This publication offers very brief biographies of approximately 7,000 Austrians. Although the emphasis is on the country in its present boundaries, Austrians who lived outside of these borders, as well as foreigners active in Austria and individuals from the era of the Habsburg monarchy, are included. Coverage extends to all periods of Austrian history up to the present. About 6,000 of the 7,000 entries are updated entries from the two-volume Österreich-Lexikon (Wien, 1995). A brief bibliography of primary and secondary sources and a black-and-white picture accompany most entries. This is a useful resource for ready-reference information even in collections where the Österreich-Lexikon is already available. [sh/baw]

Die großen Österreicherinnen: 90 außergewöhnliche Frauen im Porträt [Great Austrian Women: 90 Extraordinary Women in Portraits]. Hertha Kratzer. Wien: Ueberreuter, 2001. 207 p. ill. 22 cm. ISBN 3-8000-3815-3: EUR 24.90 [02-1-017]

This work supplements and complements three earlier compilations dealing with Austrian women, which appeared under the general title: Heimat bist Du grosser Töchter: Österreicherinnen im Laufe der Jahrhunderts [Thou Art the Homeland of Glorious Daughters: Austrian Women Through the Centuries] (Wien, 1992); Weitere Porträts [Further Portraits] (Wien, 1995); Bedeutende Frauen und ihre Geschichte [Eminent Women and Their Histories] (Wien, 1996). There is some overlap among these resources, but new information is also presented in this most recent compilation. Beginning with the early 19th century and concluding in the 20th century, the entries are arranged in four chronological chapters according to their subjects’ year of birth. They range in length from one to four pages, and generally are written in a journalistic style. Very little information on sources or secondary literature is provided. [sh/baw]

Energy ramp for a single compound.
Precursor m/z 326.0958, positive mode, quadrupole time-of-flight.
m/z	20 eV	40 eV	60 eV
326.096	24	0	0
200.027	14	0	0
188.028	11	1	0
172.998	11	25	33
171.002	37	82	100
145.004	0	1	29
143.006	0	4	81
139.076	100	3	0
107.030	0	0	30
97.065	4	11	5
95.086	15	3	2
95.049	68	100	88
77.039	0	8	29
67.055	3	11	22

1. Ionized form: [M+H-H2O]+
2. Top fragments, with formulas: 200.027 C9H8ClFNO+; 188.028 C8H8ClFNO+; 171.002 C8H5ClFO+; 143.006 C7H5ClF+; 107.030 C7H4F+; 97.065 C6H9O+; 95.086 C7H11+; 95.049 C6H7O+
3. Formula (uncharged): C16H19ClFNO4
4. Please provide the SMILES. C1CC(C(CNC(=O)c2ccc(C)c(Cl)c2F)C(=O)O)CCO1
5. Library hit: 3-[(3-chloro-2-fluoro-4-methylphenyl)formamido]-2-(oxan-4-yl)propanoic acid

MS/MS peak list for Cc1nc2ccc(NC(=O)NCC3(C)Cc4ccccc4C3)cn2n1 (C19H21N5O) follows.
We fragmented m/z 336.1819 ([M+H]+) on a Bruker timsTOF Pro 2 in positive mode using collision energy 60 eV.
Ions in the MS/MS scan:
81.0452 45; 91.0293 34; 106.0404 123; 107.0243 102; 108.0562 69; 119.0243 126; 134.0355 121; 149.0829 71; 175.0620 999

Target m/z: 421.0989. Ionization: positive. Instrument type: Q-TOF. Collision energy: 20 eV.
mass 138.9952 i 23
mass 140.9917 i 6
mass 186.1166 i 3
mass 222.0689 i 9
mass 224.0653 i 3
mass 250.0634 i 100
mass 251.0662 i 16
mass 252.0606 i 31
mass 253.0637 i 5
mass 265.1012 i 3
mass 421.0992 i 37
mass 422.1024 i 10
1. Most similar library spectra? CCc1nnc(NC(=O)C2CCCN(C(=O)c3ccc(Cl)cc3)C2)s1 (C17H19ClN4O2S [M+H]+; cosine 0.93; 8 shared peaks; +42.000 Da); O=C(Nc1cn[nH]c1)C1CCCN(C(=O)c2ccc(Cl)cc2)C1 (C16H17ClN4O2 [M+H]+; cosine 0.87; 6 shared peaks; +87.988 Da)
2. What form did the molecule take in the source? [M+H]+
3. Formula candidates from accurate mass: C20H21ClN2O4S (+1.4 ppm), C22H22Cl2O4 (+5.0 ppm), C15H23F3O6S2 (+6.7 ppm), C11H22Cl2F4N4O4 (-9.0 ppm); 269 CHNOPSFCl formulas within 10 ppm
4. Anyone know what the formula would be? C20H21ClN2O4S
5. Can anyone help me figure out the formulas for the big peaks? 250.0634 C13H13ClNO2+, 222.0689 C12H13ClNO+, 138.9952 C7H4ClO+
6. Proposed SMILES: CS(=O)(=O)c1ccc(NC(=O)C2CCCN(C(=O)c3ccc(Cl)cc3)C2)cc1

Genealogisches Handbuch des Adels [Genealogical Handbook of the Nobility]. Limburg an der Lahn: Starke [02-2-220]

Vol. 112. Gräfliche Häuser 15 [The Families of Counts and Countesses, Pt. 15]. 1999. CD-ROM. ISBN 3-7980-0379-3: EUR 35.00